Monthly Archives: August 2013

Don’t Break the Chain – A Simple Tool to Improve Consistency

Successful traders do a lot of work away from the charts.

Over the last five years I've been asking you to join their ranks.

I've asked you to create and use a Market Structure Journal –

For YTC Price Action Trader readers, I've expanded that to include a Motivation Journal, a Lessons Learnt Journal and a Trades Journal –

I've asked you to approach your pre-session routines in a professional manner –

I've asked you to approach your post-session routines in a professional manner –

I've asked you to drive your learning and development through the use of targeted monthly, weekly and daily focus goals –

I'll be the first to admit that this is a whole lot of work. But the fact remains… it's essential if you want to improve.

So for those of you who struggle to maintain consistency in your process and routines, the following tool may help.

** Click on the image to open or download a larger PDF copy. Be sure to save it!


Simple Pullback or Complex Pullback? Look to Past Price Action for Clues!

The following article comes courtesy of an email I received from an equities trader (daily timeframe) who was working to improve his pullback entries within a trending environment.

His challenge was that while the market was maintaining a steady state trend with no real signs of weakness or topping action, how exactly should he be timing the entry?

Attempts to get in on the first pullback entry were typically being run over as the pullbacks went on to produce a more complex (multiple-leg) pullback.

So his question was, "How do you know if this pullback is a simple pullback or a complex pullback?"

He went on state the following:

"So I know not to try and seek perfection but I seem to be having trouble in real time. Here is a chart. I was expecting Pullback trades and would have traded accordingly!!"

(*** Click on the image to open a larger copy in your browser)

simple pullback or complex pullback?



Gaining Confidence in Taking the Trap Entries – 2

Recently I posted an article that smashed the record for the most feedback so far in 2013 – Gaining Confidence in Taking the Trap Entries.

It seems that a lot of people got great value from this article. I’m very happy with that! One of my primary goals is to help people see the markets and the trading game from a new perspective. And that’s exactly the result that was achieved.

So let’s take another look at this concept with two more recent chart examples. If you missed the first article though, please go and read it first.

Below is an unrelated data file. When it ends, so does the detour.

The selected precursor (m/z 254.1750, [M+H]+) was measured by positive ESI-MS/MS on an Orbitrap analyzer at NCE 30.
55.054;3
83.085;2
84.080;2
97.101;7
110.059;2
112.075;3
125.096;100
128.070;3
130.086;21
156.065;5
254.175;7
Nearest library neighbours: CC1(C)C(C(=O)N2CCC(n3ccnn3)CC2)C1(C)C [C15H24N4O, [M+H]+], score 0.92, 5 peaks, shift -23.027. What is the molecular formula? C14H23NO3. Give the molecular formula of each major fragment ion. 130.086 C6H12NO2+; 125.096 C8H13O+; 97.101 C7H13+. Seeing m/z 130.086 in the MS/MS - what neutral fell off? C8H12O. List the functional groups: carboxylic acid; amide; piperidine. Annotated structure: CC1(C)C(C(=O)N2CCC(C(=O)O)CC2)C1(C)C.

The concept:

  • A common reason for difficulty in taking trap entries is your faulty expectations.
  • You’re expecting breakout success. I’m anticipating breakout failure!


Why is this the case?

  • Standard TA teaches us that a breakout of a key level or a significant swing high or low is a potential sign of a new trend.
  • This leads to people expecting breaks to work.
  • The reality is that it’s only a potential sign of a new trend… at least up until price acceptance in the new area and signs of strength in this new direction.
  • The reality is that breaks against bias often do fail.
  • So, if you can gain an entry on a break against your bias, with acceptable reward:risk parameters, then this is a trade that you SHOULD be taking.


gaining confidence with trap entries


Trading the Edges

A term you'll hear me use occasionally is "trading the edges".

What I'm referring to here is:

  • In a sideways market with no particular bias either direction, taking trades only in the vicinity of the outer edges of the trading range; in particular when it traps a "breakout" trader. Trades may be taken long from the vicinity of the lower range support or short from the upper range resistance.

  • In a sideways market with a slight directional bias, taking trades only in the vicinity of the range edge that is against the bias. This may be either a long in the vicinity of lower range support, if the market has a bullish bias. Or a short in the vicinity of the upper range resistance when the market has a bearish bias. Again my preference is to be patient and wait for someone to be trapped against the bias.

Here's an example:

trading the edges - trading timeframes


Establishing a Bias From the Open (Part 2 of 2)

Establishing a bias intra-session is a simple process of following our 6 principles for future trend direction.

It's a little more difficult at the session open though, when the lack of prior data adds to the uncertainty.

Last week we worked through an example in which we established a bias from the open. Essentially it's a process of "best guess" based upon judgment and experience, as we reconcile the often conflicting information provided by pre-session trend, position of the open with respect to the prior day's close and range (high-low), position of the open with respect to support or resistance, width of the new opening range price bar, the direction of break of the new opening range high or low, and of course the strength or weakness of the opening price bars.

Read that article first if you missed it:

Today, let's work through another example, offering a variation on the initial opening conditions and the subsequent attempts to determine bias.

We'll start again by looking at two different views of the market at the time of pit-session open.

The first is the pit-session only higher-timeframe chart, which shows the position of the open with respect to the prior day's close and prior day's range. This is followed by a trading timeframe chart showing the position of the open with respect to the pre-session trend.

establishing a bias at the market open